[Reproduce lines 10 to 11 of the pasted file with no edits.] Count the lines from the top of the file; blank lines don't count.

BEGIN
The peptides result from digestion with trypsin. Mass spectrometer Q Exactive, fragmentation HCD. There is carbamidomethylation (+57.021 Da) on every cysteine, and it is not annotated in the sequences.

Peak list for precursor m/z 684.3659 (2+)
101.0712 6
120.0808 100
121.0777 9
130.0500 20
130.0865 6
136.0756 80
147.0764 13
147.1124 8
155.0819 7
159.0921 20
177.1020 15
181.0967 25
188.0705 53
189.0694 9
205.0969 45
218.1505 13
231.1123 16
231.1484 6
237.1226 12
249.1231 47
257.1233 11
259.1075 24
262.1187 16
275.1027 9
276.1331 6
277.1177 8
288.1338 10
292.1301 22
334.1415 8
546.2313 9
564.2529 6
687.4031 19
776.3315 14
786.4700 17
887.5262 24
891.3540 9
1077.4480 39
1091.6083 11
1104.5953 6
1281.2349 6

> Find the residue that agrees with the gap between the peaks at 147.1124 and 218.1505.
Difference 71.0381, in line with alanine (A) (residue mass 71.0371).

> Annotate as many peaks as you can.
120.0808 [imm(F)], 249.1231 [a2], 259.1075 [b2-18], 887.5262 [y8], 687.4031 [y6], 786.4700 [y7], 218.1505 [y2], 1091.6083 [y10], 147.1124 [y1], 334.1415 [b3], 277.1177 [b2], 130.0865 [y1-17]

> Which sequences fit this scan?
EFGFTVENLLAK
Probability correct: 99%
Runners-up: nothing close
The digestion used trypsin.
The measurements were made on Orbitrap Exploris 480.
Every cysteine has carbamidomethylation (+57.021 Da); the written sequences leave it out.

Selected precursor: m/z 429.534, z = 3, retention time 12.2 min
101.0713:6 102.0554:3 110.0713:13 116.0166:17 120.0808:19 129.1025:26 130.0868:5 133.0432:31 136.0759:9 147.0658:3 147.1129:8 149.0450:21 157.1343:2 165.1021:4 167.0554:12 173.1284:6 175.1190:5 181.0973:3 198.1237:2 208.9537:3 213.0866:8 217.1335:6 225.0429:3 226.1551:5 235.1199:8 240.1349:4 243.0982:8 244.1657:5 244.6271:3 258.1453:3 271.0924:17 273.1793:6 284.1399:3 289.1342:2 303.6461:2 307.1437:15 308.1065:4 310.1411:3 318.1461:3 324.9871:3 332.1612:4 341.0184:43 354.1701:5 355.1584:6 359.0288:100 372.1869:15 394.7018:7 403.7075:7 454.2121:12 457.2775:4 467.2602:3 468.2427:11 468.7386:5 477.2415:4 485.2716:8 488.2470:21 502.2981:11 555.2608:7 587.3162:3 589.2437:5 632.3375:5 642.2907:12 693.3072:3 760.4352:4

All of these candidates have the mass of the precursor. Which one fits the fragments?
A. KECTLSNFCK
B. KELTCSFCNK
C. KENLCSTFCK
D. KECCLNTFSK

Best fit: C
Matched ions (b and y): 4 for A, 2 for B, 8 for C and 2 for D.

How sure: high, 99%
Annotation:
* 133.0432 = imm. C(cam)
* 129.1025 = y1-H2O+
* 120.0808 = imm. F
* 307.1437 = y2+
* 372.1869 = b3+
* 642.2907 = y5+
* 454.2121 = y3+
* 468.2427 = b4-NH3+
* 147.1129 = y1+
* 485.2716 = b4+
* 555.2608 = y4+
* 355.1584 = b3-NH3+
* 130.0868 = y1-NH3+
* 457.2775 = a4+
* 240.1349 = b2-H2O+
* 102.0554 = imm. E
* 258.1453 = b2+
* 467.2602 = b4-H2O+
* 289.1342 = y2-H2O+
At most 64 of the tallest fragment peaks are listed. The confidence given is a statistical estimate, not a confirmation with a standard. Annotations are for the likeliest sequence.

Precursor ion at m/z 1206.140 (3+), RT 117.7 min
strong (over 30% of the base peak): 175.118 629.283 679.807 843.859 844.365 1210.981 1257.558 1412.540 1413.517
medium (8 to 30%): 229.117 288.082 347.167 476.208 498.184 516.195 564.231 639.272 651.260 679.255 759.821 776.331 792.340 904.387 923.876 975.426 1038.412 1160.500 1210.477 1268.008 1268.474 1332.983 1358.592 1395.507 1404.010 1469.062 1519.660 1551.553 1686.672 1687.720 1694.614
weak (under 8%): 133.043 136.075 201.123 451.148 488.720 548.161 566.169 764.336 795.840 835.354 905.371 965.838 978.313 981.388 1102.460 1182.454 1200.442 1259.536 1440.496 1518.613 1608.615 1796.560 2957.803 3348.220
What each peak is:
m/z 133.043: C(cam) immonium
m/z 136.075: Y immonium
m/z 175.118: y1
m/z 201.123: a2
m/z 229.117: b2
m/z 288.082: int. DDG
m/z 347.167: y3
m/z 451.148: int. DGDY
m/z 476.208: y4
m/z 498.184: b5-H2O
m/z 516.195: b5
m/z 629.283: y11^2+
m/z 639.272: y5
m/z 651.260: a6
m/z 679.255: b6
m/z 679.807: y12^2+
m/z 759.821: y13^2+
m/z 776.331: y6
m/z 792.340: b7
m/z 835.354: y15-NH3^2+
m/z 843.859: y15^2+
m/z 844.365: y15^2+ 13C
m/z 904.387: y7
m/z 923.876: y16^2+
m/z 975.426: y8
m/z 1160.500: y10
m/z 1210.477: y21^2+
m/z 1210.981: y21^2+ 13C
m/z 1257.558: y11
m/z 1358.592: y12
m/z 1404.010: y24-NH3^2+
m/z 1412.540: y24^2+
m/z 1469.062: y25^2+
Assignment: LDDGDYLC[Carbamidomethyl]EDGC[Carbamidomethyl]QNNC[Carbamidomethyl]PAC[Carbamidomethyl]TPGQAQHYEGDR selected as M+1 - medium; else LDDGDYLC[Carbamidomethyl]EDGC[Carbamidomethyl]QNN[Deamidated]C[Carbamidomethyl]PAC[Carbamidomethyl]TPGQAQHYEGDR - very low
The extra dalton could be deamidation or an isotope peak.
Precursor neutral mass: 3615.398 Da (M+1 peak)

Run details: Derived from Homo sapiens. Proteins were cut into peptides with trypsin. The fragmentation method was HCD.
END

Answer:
147.1124 8
155.0819 7